Treatise on Surveying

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D. Appleton & Company, 1896 - Surveying - 676 pages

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Page 345 - AN ACT providing for the sale of the lands of the United States in the Territory NORTHWEST of the Ohio, and above the mouth of the Kentucky river...
Page 303 - ... the excess or deficiency shall be specially noted, and added to or deducted from the western and northern ranges of sections or half sections in such township, according as the error may be in. running the lines from east to west, or from south to north.
Page 401 - Every circumference is regarded as being divided into 360 equal parts, called degrees. Each degree is divided into 60 equal parts, called minutes, and each minute into 60 seconds. These divisions are indicated by the marks ' ". Thus 28 degrees, 17 minutes, and 49 seconds, are written 28 17' 49" Fractions of a second are best expressed decimally.
Page 401 - Every circumference of a. circle, whether the circle be large or small, is supposed to be divided into 360 equal parts called degrees. Each degree is divided into 60 equal parts called minutes, and each minute into 60 equal parts called seconds.
Page 314 - From quarter section and meander corners two bearing trees are to be marked, one within each of the adjoining sections. Stones at township corners (a small monument of stones being alongside thereof) must have six notches cut with a pick or chisel on each edge or side towards the cardinal points ; and where used as section corners on the range and township lines, or as section corners in the interior of a township, they will also be notched by a pick or chisel, to correspond with the directions given...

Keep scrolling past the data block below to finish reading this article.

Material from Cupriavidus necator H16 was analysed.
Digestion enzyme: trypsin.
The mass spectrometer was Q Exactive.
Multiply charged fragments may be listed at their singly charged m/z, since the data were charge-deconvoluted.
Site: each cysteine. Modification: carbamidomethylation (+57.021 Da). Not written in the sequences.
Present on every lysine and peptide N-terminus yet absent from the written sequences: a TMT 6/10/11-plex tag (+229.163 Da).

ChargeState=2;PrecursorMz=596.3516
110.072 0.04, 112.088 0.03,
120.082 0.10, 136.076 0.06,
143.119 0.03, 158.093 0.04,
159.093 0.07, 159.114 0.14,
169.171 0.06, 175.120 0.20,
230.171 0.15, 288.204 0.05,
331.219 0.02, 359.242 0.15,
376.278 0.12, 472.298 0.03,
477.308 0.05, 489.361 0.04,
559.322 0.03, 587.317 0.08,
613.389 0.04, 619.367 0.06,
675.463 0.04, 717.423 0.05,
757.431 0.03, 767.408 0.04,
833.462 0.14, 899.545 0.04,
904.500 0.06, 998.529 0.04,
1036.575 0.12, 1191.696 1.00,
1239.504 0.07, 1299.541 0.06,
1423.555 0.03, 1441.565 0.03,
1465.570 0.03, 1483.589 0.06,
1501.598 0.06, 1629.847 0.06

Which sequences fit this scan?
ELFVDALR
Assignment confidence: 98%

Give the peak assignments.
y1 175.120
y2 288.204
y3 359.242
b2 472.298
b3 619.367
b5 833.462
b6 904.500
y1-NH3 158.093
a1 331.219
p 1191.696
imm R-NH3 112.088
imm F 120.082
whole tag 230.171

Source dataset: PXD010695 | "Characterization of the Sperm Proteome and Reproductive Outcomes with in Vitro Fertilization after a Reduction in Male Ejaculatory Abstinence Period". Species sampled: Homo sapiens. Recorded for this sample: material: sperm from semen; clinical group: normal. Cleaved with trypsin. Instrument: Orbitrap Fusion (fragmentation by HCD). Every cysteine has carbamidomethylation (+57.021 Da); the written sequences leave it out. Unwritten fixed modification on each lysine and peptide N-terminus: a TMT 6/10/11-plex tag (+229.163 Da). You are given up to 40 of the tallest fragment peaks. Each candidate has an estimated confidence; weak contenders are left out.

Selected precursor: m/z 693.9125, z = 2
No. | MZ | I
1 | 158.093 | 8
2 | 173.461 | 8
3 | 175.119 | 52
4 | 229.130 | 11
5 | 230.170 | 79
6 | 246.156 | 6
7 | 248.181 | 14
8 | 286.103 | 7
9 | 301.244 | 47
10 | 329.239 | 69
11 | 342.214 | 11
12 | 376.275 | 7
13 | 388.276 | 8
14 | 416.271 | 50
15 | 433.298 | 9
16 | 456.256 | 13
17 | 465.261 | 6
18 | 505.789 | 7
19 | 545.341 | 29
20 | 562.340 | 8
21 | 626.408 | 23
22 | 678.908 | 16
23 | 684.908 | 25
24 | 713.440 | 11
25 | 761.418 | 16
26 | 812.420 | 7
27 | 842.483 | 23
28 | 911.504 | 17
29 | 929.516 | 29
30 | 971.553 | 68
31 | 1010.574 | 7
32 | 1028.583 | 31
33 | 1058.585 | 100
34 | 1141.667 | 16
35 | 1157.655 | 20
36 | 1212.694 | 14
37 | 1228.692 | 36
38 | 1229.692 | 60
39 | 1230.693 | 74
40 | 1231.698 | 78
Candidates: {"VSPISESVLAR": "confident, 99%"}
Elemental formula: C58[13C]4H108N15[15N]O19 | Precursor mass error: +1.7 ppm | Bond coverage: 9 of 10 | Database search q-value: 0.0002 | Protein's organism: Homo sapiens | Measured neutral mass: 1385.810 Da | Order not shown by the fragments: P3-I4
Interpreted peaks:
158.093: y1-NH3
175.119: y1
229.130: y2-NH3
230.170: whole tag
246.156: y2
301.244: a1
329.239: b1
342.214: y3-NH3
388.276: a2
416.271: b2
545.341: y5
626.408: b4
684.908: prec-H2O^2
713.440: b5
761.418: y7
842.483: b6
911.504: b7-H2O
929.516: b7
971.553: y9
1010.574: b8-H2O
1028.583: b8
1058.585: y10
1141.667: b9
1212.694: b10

Page 311 - ... traced, the blazes to be opposite each other, coinciding in direction with the line where the trees stand very near it, and to approach nearer each other, the further the line passes from the blazed trees. Due care must ever...
Page 308 - ... vary the mode heretofore prescribed by law, so far as relates to the contents of the tracts, and to the angles and boundary lines, and to lay out the same into tracts as far as practicable, of fifty-eight poles in front and four hundred and sixty-five poles in depth, of such shape, and bounded by such lines as the nature of the country will render practicable, and most convenient: Provided however.
Page 191 - This application of the Telescope may be considered as completely annihilating that part of the error of observation which might otherwise arise from an erroneous estimation of the direction in which an object lies from the observer's eye, or from the centre of the instrument. It is, in fact, the grand source of all the precision of modern Astronomy, without which all other refinements in instrumental workmanship would be thrown away.
Page 302 - ... six miles square, — two things involving in connection a mathematical impossibility. For strictly to conform to the meridian necessarily throws the township out of square, by reason of the convergency of meridians...
Page 305 - E., and proceed as with townships situated " north and west," except that the random or trial lines will be run and measured west, and the true lines east, throwing the excess over or deficiency under four hundred and eighty chains on the west end of the line, as required by law ; wherefore...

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